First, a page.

I love taking photos while I travel. Looking back at them, I’m always transported back to the place where it was taken, remembering all the amazing adventures I’ve had over the years.
Lately, however, all of my Facebook memories have been reminding me that for the past ten years, I’m always away having fabulous adventures during the summer months: climbing Mt. Kilimanjaro, exploring Alaska and the Yukon, travelling around Asia or backpacking around Europe. This summer, I’m at home, working and feeling jealous of my previous summer fun…..
Guess it’s just about time to hit the road again!
I just can’t get enough of the classic cars and colourful, and sometimes crumbling, architecture found in Havana. Even the gloomy, grey day seemed a little brighter with all the colours!
So here’s a gallery of some of my favourites!
‘Travel is the best education you can give yourself.’
Growing up, I heard this advice a lot from my Grandma as she was showing us photos and telling us all about her latest trip.
She saw the world and inspired me to do the same.
A lifelong teacher, she knew the value of education, but also knew that the world had so much more to offer than you could ever find in a classroom.
Only while immersing yourself in someone else’s way of life do you realize how alike we truly are. Thank you for instilling in me this love of travel and need to constantly be educating myself.
Happy birthday my travelling Grandma! I hope everyone up there enjoys your travel stories as much as I always did! Xo
This is one of my favourite travel quotes and as I’ve just set out on a two week Asian Adventure it feels fitting. As much as I love reading about travel there really is no substitute for actually getting out and seeing the world for yourself. It really is a remarkable place!
As a travel addict, I’ve often dreamed about travelling to every country in the world, so when I came across Albert Podell’s book ‘Around the World in 50 Years‘ I was intrigued. Albert set a goal for himself to actually set foot in every official country around the world, which at the time of writing was 196, and then started checking them off. Some were easy and enjoyable, others a bit more challenging, but then he got down to the ones that were war-torn, almost impossible to get visas for and just plain dangerous. Yet fifty years after travelling to his first country, Canada, he touched down in the nearly impossible to reach Angola and finished his mission.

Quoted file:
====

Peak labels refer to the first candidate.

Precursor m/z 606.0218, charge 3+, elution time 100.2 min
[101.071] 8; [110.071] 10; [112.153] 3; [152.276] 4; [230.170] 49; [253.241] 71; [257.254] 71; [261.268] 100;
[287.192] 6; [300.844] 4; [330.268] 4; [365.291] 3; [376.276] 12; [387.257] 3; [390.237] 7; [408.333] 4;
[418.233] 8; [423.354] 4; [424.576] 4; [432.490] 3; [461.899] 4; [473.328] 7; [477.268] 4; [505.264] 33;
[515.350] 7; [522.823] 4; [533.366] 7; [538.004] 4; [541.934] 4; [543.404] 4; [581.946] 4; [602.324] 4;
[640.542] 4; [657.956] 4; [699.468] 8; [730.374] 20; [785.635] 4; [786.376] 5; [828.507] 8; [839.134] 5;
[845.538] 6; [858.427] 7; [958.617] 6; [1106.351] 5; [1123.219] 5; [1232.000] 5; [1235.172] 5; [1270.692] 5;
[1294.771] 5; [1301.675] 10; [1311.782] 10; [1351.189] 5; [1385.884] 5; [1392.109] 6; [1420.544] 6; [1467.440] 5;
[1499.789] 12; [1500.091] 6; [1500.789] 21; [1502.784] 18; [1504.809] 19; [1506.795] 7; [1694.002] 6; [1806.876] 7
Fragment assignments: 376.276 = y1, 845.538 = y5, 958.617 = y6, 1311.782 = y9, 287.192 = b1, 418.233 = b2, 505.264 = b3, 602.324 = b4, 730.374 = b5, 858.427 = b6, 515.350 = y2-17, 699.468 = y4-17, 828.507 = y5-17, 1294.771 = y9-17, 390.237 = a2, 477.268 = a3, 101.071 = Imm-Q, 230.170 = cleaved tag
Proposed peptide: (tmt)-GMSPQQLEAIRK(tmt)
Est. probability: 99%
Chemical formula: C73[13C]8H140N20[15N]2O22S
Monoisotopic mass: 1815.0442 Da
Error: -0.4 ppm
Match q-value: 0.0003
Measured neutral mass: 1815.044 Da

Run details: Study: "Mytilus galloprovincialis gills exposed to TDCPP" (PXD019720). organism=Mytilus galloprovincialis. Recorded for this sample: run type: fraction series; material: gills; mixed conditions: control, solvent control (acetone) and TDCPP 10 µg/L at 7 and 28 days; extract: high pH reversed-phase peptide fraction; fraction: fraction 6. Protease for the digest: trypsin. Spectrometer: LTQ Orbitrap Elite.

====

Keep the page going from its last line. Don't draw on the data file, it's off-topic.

Talk about living life to the fullest. After reading this book, I feel as though I’ve hardly travelled. I thought I had some great travel stories (and I do have a few) but nothing compared to some of the harrowing tales of Albert’s years on the road. He writes with humour and compassion about the adventures he’s had, filled with curiosity and drama.
He comments that he would have enjoyed the quest even more had some of the parts been not quite such a challenge, but in the end wouldn’t change it.
“At the end of the day, I was able to play the cards the world dealt me and survive to 196. Who else can say that?”
The issues he faced both getting into some countries and then safely getting around the has made me rethink (slightly) my quest to visit every single country, but what an accomplishment that would be!